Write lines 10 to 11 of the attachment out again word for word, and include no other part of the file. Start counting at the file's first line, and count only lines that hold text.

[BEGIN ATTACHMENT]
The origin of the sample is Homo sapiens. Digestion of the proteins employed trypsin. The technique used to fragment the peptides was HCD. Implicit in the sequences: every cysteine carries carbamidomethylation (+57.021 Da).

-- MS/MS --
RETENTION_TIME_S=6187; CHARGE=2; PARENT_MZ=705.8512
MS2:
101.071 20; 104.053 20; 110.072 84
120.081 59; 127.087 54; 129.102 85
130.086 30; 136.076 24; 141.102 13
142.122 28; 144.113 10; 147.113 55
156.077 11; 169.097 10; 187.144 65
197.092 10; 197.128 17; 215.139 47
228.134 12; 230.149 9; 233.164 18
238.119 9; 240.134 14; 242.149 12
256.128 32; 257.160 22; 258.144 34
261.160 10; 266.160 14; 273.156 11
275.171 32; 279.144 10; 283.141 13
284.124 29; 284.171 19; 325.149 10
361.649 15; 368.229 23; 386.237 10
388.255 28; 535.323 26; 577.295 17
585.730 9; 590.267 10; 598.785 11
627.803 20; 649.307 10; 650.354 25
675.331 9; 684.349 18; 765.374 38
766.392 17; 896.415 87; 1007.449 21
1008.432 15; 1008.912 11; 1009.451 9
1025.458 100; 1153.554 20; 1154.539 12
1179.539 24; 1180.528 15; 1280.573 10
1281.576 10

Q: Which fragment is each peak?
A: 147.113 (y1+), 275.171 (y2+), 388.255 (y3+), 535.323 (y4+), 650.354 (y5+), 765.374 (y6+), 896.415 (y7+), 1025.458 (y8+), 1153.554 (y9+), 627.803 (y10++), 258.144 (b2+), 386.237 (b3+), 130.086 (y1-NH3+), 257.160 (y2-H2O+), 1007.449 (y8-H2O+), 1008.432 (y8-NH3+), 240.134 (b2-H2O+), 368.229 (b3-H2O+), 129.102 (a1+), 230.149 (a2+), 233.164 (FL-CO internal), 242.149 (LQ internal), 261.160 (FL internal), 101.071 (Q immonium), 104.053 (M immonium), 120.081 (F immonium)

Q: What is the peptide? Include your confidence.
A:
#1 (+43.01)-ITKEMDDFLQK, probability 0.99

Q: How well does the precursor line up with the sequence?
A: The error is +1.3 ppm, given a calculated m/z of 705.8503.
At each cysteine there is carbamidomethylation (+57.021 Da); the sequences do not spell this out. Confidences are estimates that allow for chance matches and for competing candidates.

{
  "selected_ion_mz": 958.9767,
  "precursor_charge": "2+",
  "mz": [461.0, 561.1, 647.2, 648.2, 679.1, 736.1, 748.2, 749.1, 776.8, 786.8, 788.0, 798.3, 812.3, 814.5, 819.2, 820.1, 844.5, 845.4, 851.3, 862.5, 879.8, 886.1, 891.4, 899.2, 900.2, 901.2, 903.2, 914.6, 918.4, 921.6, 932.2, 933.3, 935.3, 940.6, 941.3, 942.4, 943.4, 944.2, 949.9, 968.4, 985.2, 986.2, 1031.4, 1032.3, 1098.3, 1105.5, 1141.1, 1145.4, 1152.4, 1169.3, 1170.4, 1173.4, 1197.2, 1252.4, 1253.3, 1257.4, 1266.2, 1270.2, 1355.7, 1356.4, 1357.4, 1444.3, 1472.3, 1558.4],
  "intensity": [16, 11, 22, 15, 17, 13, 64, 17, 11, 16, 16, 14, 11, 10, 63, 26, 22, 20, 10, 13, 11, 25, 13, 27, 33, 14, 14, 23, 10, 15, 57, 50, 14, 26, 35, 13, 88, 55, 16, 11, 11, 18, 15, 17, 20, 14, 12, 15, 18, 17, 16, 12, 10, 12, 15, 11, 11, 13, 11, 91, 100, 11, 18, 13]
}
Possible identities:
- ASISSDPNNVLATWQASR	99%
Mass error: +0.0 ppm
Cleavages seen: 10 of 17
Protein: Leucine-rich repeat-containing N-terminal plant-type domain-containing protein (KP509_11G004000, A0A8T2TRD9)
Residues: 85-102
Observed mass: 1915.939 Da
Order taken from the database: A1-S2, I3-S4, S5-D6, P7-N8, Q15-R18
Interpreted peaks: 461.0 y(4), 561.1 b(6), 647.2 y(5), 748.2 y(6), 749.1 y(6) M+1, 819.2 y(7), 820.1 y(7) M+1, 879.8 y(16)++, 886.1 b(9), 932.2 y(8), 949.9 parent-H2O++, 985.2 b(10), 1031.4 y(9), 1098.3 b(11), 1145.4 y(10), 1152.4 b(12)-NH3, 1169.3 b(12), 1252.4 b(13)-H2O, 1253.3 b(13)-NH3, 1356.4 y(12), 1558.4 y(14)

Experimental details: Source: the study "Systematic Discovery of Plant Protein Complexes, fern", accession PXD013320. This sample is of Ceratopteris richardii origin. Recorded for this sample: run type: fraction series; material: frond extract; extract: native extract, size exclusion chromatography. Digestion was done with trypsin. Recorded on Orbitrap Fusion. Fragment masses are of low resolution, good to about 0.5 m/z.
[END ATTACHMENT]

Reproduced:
197.092 10; 197.128 17; 215.139 47
228.134 12; 230.149 9; 233.164 18